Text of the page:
Friday, February 27, 2015

JCC February 27, 2015

District Perspective
Superintendent John Carver  
Office: 563-547-2762
Twitter: johnccarver 
SKYPE: johnccarver

Flexible space, comfortable chairs, sharing a book with a friend. This is 21st century learning! READING ROCKS

CADET PRIDE "March Madness"
Congratulations to the Girls Basketball TEAM. These young ladies have had a wonderful season and now will represent CADET NATION at the STATE Basketball Tournament. Unselfish TEAM work, poise and confidence, these young ladies are very special!

Game ONE is 3:15 p.m. Tuesday March 3, at Wells Fargo Arena in Des Moines. Howard-Winn will have classes on Tuesday. Students wishing to attend the game will be excused with a note from their parent. Pep buses have been arranged. 

Game TWO is 5:00 p.m. Thursday, March 5, again at Wells Fargo. Classes will dismiss at 1:00 p.m. to facilitate travel; to Des Moines. 

Good Luck to the Boys Basketball TEAM as they continue State Tournament play!  A victory over Decorah on Thursday, February 26 moves the CADETS on to 6:30 p.m., Monday, March 2 at the US Cellular Center in Cedar Rapids for the Sub State game.  

Challenges and Opportunities
Focus and dialogue continues between Turkey Valley, South Winn, New Hampton and Howard-Winn.  

A working DRAFT of the 2015-16 has been created. This goes on the assumption that
the Governor and Legislature will allow schools to start on Monday, August 24th.  

The 1st semester would end Tuesday, December 22nd, 2nd semester would begin Monday, January 4th. The last day of classes 2nd semester will be Tuesday, June 1st. Teacher Work Days would be June 2nd and 3rd. The District will again use "Hours" of instruction.  

Teacher Professional Development would be one full day a month instead of 2 half days per month. Going to one full day would be a saving in transportation costs.  

The final say on the 2015-16 start date is up to the Legislature and Governor Branstad. 

The Secondary Principals and Counselors have created a daily "bell schedule" for the High Schools.  It will be an 8 period day with 1-3 period and 6-8 period being the same on all four campuses.  Periods 4-5 need to be modified at each site so as to accommodate the lunch schedule. 

The next meeting of the "Collaborative" is scheduled for Saturday, March 7 at 9:00 at Turkey Valley. 

K-8 Room assignments for the 2015-16 school year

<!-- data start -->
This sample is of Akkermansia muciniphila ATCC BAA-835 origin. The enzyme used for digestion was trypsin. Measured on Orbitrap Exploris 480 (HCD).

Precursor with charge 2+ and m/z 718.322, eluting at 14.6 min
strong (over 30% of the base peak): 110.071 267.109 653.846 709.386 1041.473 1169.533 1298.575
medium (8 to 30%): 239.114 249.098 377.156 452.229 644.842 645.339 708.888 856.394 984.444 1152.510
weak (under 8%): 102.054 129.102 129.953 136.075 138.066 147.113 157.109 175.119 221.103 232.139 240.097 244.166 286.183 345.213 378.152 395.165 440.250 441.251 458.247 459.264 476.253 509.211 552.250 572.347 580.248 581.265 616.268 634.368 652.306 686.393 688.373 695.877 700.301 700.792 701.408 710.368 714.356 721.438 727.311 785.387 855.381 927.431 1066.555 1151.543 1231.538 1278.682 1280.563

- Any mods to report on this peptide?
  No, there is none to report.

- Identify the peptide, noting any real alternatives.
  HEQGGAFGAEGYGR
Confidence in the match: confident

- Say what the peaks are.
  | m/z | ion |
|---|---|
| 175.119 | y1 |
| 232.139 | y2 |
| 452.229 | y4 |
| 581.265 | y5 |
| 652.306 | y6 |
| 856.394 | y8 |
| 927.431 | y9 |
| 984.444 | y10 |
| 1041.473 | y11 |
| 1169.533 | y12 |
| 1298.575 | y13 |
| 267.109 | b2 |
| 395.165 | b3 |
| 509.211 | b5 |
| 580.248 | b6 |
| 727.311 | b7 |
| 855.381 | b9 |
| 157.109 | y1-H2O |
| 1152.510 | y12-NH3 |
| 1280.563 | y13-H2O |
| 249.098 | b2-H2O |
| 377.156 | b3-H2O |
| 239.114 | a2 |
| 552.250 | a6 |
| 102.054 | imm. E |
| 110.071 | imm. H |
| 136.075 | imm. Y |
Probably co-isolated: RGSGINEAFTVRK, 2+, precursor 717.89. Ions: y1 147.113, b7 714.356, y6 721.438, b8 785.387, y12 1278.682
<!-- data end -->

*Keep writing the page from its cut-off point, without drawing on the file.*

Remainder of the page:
Grade Level representatives began meeting this past week to review and make recommendations for 2015-16 room assignments at the Crestwood K-8 building. It is EXCITING that the 4th grade will be relocating to the Crestwood Campus.  I was very impressed with the reflective, problem solving thinking of the group.  The servant leadership of the TEAM is greatly valued and appreciated.  More information to follow.

Next District Advisory Meeting Wednesday, March 4, 2015  

Things to think about.........
I have had several folks stop in and see me about all of the change going on.  Conversations have ranged from "will I have a job next year?" to "what should I be doing now?". Both are good questions. 

To the first question there is not a clear answer today. There are so many variables in play right now, most of which we have no control over. That being said the thinking should be to enjoy the moment, do the best that can be done in the situation we are in. Stay positive and keep the faith that all will work out for the best. It will.

To the second question, seek out and embrace new thinking. Do not wait. The experiences and opportunities one can learn from being here at Howard-Winn are valuable. Connect and network with educators. Learn from them and become part of the change conversation. Doing so will reveal opportunities and change you. Again stay positive.

The final thought is our young people are watching us. They are learning from us on how to deal with change and challenge. This is perhaps one of the most important lesson we can teach them. I am confident you all are bing positive role models.  

This is what adventures at Howard-Winn looked like last week.......

She asked him to PROM and he said YES! 

February 28

Crestwood Secondary Schools (7-12)
Twitter: @Crestwood_HS 

Special Events for the Week of March 2-8, 2015
Monday:         Howard-Winnesheik CBE Update Phone Call - 2:30 p.m.
Wednesday:    Administrative Meeting - 7:45 a.m.
                         North Fayette Valley HS Visit - 9:00 a.m.
                        CBE Stakeholder Engagement Meeting - 1:00 pm.
                         K-8 Building Room Reconfiguation Meeting - 3:40 p.m.
                         District Advisory Meeting - 6:00 p.m. 
Thursday:       Teacher Leadership and Compensation Grant Meeting - 3:30 p.m.
Friday:             Weekly At-Risk/Guidance Meeting - 1:00 p.m.
Saturday:        Junior High Musical - 7:30 p.m.
Sunday:          Junior High Musical - 2:00 p.m.

Youth Frontiers - The Character Challenge

Costa Rica Meeting 
Reminder there is a Costa Rica meeting on Sunday, March 1st at 5 p.m. in the high school cafeteria!

Each student should attend with at least one parent.

Bring your medical insurance cards and a copy of your passport (if you have it).

End of 3rd Quarter
Due to the amount of snow days during the 3rd Quarter, the end of the Quarter will now be March 10. Grades are due to the K-8 and HS Offices by 3:30 p.m. on March 11.

How to Escape Education's Death Valley
Sir Ken Robinson outlines three principles crucial for the human mind to flourish -- and how current education culture works against them. In a funny, stirring talk he tells us how to get out of the educational "death valley" we now face, and how to nurture our youngest generations with a climate of possibility.  

Iowa Assessments
7th through 11th grade students will be taking the Iowa Assessments (formerly ITED/ITBS) on March 11th and 12th. Testing will occur in the morning. Students who take NICC courses during the morning - you will be required to attend the Iowa Assessment tests. 
Seniors are not required to be at the High School during the testing time. More information will follow with detailed information and agendas. 

Community Input

During this Fall's Listening Posts, the question of “Why aren’t all students succeeding in our current system?” was posed.  The following are responses from the community.
  • Every youth has a different style of learning.  Classrooms with 20+ cannot reach every youth to their potential.
  • The careers of the 21st century and beyond have not yet been created.  We and our upcoming generations need to create them.